- The LA Times’ general counsel put the county’s sheriff “on notice” in a letter on Tuesday.
- The sheriff’s office had announced it would investigate reporter Alene Tchekmedyian for her work.
- Tchekmedyian wrote about a leaked video in which a deputy was seen kneeling on an inmate’s head.
A lawyer for the Los Angeles Times put the county’s sheriff “on notice” after the department announced it would be investigating a reporter who wrote an article about a deputy’s use of force on an inmate.
In an open letter published on the Times’ website, LA Times general counsel Jeff Glasser said the investigation “appears to be a thinly veiled attempt to intimidate” LA Times reporter Alene Tchekmedyian “for reporting unflattering (but entirely accurate) information about the conduct of individuals in your department and allegations of a cover-up by you and other officials.”
The LA County Sheriff’s Department had announced it was opening an investigation into Tchekmedyian’s conduct on Tuesday, a month after she wrote about a leaked video in which a deputy was seen kneeling on an inmate’s head for three minutes after he punched the deputy in the face.
During a press conference Tuesday, LA County Sheriff Alex Villanueva said the department would look into charges of conspiracy, burglary, and unauthorized use of a database against Tchekmedyian, retired LASD Commander Eli Vera, and sheriff’s Inspector General Max Huntsman.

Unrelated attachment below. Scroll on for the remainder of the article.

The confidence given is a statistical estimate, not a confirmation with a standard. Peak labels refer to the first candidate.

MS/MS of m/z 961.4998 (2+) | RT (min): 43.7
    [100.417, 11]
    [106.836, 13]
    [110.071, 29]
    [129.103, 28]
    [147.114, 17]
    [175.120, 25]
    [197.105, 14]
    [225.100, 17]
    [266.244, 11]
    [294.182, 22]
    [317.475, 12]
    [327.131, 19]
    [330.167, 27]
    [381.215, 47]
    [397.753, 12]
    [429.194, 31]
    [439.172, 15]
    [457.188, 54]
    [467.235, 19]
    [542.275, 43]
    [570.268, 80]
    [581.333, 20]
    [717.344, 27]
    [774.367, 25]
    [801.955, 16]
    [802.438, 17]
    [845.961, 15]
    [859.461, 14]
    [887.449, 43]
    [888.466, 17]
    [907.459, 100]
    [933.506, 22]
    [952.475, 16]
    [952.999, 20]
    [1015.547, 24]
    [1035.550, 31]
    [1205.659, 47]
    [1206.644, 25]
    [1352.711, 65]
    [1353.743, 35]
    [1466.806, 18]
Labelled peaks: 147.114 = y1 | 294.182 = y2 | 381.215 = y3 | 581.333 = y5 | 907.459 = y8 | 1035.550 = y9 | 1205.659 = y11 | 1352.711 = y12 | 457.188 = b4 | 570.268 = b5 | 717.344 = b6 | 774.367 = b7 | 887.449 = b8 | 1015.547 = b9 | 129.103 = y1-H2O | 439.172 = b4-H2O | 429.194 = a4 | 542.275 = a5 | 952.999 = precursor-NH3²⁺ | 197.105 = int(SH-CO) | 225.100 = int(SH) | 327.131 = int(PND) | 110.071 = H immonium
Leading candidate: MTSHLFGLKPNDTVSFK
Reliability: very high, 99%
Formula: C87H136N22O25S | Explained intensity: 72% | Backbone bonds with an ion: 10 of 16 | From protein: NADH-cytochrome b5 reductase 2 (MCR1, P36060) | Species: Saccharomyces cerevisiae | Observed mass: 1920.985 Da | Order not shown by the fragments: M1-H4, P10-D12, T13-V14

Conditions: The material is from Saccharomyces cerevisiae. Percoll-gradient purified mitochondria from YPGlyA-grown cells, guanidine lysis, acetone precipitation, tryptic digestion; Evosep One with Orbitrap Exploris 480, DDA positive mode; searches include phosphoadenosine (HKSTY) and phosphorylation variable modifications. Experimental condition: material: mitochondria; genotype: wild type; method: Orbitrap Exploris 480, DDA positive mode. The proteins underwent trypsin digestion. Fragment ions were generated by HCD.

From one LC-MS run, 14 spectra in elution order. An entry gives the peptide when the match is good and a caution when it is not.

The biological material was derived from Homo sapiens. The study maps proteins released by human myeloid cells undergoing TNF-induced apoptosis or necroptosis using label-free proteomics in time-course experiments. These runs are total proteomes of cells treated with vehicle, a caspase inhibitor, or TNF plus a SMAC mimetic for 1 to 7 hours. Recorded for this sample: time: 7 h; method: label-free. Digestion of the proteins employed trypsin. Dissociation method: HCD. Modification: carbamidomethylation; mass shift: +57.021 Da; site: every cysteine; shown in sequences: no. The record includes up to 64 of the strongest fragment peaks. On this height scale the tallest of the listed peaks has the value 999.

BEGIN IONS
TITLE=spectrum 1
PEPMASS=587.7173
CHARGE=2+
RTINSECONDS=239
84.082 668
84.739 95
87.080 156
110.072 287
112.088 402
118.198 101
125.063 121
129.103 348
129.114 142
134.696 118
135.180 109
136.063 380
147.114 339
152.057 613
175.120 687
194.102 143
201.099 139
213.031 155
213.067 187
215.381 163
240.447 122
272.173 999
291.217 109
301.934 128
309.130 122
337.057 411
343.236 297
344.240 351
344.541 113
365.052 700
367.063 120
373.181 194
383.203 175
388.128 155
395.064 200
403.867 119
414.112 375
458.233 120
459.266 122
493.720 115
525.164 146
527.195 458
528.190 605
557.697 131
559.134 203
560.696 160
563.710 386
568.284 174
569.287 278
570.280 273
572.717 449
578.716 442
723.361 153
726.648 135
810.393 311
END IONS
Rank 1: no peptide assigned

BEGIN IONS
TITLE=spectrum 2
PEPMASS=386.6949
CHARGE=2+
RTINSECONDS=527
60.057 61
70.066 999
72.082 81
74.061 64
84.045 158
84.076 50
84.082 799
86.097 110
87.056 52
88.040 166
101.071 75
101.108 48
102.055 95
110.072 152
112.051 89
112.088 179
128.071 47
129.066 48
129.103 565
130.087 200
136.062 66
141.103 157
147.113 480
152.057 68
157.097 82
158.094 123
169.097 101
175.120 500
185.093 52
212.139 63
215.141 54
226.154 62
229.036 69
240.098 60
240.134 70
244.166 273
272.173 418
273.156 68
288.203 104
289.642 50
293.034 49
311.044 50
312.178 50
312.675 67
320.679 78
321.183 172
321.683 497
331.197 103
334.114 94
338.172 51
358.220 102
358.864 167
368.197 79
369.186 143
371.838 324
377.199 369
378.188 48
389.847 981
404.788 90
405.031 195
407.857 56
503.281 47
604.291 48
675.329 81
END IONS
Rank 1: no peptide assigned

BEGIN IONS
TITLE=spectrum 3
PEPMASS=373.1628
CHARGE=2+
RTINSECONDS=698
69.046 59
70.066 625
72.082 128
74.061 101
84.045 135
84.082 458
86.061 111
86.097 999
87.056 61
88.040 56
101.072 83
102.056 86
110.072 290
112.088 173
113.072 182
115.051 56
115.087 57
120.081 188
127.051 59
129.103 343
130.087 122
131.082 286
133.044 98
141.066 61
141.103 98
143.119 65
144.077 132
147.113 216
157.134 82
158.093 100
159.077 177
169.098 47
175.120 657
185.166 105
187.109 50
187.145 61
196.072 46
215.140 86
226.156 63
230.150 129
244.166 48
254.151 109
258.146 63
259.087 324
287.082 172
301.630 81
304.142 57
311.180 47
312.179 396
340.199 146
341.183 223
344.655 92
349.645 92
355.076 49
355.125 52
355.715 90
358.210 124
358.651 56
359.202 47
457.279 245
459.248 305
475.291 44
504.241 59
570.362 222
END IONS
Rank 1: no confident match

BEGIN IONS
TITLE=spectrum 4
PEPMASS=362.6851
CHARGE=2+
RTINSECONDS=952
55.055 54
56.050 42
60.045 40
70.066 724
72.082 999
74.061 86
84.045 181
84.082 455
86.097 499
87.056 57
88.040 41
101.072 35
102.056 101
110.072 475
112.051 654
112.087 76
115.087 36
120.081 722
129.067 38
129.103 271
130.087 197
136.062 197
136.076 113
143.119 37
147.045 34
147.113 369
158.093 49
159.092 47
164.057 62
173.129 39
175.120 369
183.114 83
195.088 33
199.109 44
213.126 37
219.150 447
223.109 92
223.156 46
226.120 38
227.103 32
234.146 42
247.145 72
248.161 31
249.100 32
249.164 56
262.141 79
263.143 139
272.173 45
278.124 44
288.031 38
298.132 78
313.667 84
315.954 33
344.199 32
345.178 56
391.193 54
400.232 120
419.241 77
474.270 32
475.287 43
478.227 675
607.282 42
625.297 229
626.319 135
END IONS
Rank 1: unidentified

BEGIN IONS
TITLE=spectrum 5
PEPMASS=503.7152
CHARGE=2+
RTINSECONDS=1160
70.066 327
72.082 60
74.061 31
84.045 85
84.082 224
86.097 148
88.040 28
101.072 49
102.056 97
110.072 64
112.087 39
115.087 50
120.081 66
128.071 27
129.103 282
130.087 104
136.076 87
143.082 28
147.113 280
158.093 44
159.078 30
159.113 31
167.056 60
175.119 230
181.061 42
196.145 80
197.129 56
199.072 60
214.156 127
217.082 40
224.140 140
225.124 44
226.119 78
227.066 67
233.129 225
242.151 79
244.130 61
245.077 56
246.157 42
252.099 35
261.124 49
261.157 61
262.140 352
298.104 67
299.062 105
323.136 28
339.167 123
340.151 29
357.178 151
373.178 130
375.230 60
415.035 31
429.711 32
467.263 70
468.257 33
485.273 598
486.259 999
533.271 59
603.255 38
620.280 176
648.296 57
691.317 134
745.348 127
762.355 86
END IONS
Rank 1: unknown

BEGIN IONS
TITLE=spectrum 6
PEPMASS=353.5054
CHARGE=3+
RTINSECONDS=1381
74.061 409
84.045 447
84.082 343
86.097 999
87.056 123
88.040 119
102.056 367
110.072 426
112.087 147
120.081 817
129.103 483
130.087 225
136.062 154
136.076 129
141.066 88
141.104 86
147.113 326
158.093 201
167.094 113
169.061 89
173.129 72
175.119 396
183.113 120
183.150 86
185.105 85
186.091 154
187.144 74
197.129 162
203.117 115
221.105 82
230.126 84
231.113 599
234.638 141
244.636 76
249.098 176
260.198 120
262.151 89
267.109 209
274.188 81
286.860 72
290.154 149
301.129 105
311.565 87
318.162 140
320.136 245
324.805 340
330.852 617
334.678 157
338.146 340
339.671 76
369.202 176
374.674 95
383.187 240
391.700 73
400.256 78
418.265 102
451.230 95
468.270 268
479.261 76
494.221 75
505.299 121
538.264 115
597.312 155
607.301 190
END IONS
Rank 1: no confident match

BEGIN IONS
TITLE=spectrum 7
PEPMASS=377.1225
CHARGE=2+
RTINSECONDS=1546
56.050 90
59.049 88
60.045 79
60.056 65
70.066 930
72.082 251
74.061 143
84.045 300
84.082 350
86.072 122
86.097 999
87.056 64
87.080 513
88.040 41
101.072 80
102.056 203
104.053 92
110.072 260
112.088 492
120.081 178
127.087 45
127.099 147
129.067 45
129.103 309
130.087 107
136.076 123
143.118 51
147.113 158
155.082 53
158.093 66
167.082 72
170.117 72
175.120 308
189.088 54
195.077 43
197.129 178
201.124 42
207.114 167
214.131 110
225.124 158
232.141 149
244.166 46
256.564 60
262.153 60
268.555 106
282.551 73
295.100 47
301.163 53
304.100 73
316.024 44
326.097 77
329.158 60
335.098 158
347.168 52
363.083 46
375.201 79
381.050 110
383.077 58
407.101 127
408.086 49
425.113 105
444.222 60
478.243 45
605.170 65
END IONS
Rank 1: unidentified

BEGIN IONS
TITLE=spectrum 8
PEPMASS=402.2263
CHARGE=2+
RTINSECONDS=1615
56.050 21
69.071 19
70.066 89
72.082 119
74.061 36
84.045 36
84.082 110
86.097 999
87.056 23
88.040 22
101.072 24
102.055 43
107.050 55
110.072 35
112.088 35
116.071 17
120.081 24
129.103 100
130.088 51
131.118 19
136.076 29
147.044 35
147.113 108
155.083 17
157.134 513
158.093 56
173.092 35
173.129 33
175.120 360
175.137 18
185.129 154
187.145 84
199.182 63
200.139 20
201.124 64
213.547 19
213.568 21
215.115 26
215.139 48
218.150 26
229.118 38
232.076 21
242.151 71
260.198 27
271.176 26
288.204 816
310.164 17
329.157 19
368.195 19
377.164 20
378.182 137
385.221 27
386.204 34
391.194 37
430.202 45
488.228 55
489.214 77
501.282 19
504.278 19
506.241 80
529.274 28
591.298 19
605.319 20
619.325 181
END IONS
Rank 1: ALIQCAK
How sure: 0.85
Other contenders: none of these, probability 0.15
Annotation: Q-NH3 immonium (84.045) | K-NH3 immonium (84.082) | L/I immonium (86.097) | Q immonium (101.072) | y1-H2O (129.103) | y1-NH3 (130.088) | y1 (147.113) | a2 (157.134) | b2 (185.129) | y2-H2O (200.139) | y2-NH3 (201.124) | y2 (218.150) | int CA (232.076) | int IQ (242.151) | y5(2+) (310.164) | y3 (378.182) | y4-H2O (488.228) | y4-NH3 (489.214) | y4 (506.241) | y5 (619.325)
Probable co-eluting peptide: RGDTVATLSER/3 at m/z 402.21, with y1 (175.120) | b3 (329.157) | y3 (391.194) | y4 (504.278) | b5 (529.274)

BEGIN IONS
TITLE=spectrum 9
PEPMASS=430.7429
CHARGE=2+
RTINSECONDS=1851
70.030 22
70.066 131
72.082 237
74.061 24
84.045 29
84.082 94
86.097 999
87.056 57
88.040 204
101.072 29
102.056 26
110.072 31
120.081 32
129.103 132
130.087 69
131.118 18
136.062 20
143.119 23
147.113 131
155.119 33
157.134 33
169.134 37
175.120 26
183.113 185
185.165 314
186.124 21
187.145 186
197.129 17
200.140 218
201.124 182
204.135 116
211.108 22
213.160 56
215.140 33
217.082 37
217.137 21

Glasser said that investigating Tchekmedyian would contradict “well-established constitutional law which bars prosecutions of news reporters for publishing information from confidential official records, including leaked videos that involve matters of public interest.”
He then listed multiple court cases that involved granting journalists protection when publishing articles about confidential or intercepted information.
He included a 2015 case where the LA County Sheriff’s Department tried to bar the LA Times from publishing an article that proved the department had hired 280 employees with histories of misconduct.
In that case, the court decided that journalists cannot be sued for publishing “newsworthy information through routine reporting techniques” and stated that “ordinary news-gathering techniques ‘of course, include asking persons questions, including those with confidential or restricted information.'”
Glasser said the prosecution of Tchekmedyian — or threats of prosecution — would be an abuse of power of the sheriff’s department.
Additionally, Glasser said, the department’s attempt to prosecute Tchekmedyian would negate the federal Privacy Protection Act of 1980 that states there is a reason for legal action against law enforcement officials who wrongly target journalists.
“You are on notice that if the Los Angeles Sheriff’s Department attempts to search the property or data of Ms. Tchekmedyian … the department will have directly violated the PPA and clearly established constitutional law, and L.A. Times will seek every available remedy against you,” Glasser said.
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